"Los valientes" the Black Lips perform at Mr. Small's | Music | Pittsburgh | Pittsburgh City Paper

"Los valientes" the Black Lips perform at Mr. Small's

click to enlarge "I came, and I saw": Black Lips - COURTESY DANIEL ARNOLD
courtesy Daniel Arnold
"I came, and I saw": Black Lips

"Why does everybody and their brother have a metaphorical boner for the Black Lips?" My friend's brief query, e-mailed sometime last year, sent me off on a digging expedition through the piles of CDs on my desk. I eventually emerged victorious with a copy of Good Bad Not Evil, the band's studio album on Vice Records, and flipped through the album art, which featured the band members looking pretty raggedy-ass. I eventually replied, "Well, it's probably not the Daisy Duke cutoffs."

Cole Alexander, the Black Lips' guitarist, didn't really have an answer to that question either. "Does that mean when writers write weird metaphors in reviews and stuff?"

Not exactly. But however literal you want to get about it, the Black Lips have gathered quite a buzz -- especially for a group that, as Alexander says, mixes "some '70s punk with oldies." Since the hipster-friendly Vice label took them on, releasing the purportedly live-in-Tijuana Los Valientes del Mundo Nuevo in 2007, they've even managed to hit the charts in the U.K.

"We had to get a little bit of promotional push there to get that success," says Alexander with a laugh. "It took money and hype and things like that."

Now, not everybody has a boner for Black Lips. Soon after discovering Good Bad Not Evil, I tried it out on a long road trip through the Southwest. After a couple of songs, my friend behind the wheel had had enough. "Dude, no offense -- but this band is kind of annoying." And I hadn't even shown him the cutoffs yet.

But as they say, the kids dig it -- except in the Black Lips' case, literally, children like it. This past summer, the band performed in Israel at the invitation of some fans and a promoter, and with a little hookup from the Vice squad, passed through a military checkpoint to play an acoustic set outside a Palestinian mosque. "There was this huge wall separating Palestinians and Israelis," says Alexander. "But I felt right at home when we got across to the Palestinian side -- I looked at this huge wall, and there was a big Flipper spray-painted tag.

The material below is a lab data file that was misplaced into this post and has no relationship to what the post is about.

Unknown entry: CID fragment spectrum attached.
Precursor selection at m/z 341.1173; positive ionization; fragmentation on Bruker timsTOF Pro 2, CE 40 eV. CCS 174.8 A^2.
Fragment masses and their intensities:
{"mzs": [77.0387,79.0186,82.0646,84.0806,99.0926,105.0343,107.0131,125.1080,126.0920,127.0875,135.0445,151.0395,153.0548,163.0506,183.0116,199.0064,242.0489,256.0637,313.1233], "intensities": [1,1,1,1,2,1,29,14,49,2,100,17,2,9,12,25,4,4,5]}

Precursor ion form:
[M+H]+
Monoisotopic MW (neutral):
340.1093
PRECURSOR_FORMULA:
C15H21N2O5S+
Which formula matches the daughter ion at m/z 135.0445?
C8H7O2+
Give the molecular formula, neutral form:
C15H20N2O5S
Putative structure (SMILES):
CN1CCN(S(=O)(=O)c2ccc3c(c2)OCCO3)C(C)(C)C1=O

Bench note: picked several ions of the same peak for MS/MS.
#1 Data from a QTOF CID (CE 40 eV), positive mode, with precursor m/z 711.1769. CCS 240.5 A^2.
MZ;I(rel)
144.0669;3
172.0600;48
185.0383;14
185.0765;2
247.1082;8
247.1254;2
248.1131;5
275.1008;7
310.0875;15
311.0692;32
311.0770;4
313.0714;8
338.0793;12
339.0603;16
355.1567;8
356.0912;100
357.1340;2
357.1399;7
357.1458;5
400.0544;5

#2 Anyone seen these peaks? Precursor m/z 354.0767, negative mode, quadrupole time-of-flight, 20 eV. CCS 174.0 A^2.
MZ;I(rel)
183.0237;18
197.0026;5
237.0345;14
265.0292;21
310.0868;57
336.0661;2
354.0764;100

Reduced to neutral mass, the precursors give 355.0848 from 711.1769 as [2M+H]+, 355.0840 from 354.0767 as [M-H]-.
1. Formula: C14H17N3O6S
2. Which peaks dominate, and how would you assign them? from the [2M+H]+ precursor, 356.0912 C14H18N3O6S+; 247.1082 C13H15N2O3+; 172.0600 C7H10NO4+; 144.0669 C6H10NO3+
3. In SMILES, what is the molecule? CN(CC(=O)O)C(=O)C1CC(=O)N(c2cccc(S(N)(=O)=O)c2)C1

"Some people were giving us dirty looks, and we were like, 'Oh shit, we're gonna get killed out here playing this Western, fuckin' sin music.'" But little kids began gathering to hear the music, followed by the kids' parents. "It was really sweet, wholesome feeling," he says.

However you decide to view its rise, it's been a long time coming for the quartet, which currently includes bassist Jared Swilley, drummer Joe Bradley and guitarist Ian Saint Pé. After a slightly different lineup formed in Atlanta in 2000, they spent the next several years as road dogs -- "kinda like Mad Max minus apocalypse," Alexander says. "When we first started, we were really suffering a lot on the road." For about five years, a crowd of 20 was a great show, and staving off hunger was often a tricky business. "We had to go to a homeless shelter to eat a couple of times," he says.

All that's changed, of course: When they're in town headlining Mr. Small's this Friday, I doubt they'll be lining up at a soup kitchen afterwards. But that scrappy, raggedy-ass past is probably partly what people like about the Black Lips. I dunno.

For my part, I can tell you exactly what I like about them. I like that echoing "For What It's Worth"-style sample that plays through the entirety of "Veni Vidi Vici," as the fuzz guitar comes and goes and the vocals sneer like Eric Burdon. I like the Ventures-meets-Clash stomp of "Cold Hands," dark and sexy in the way you tend to forget early rock 'n' roll often was.

"We're incorporating a lot of things, but definitely our main roots are oldies, country blues and soul, garage rock. That's the building blocks for us," Alexander says. "The way I look at it is, every musical riff, every pop riff has been written already. And a lot of times it just changes context. Eighties songs, a lot of times, are the same songs as the '60s ones, except done with synthesizers instead of guitar, bass, drums."

"Pop is simple, you know?"

But pop-ular ... well, that takes some doing.


Black Lips with Quintron & Miss Pussycat and Br'er Fox. 8 p.m. Fri., March 7 (doors at 7 p.m.). Mr. Small's Theatre, 400 Lincoln Ave., Millvale. $12. All ages. 412-821-4447 or www.mrsmalls.com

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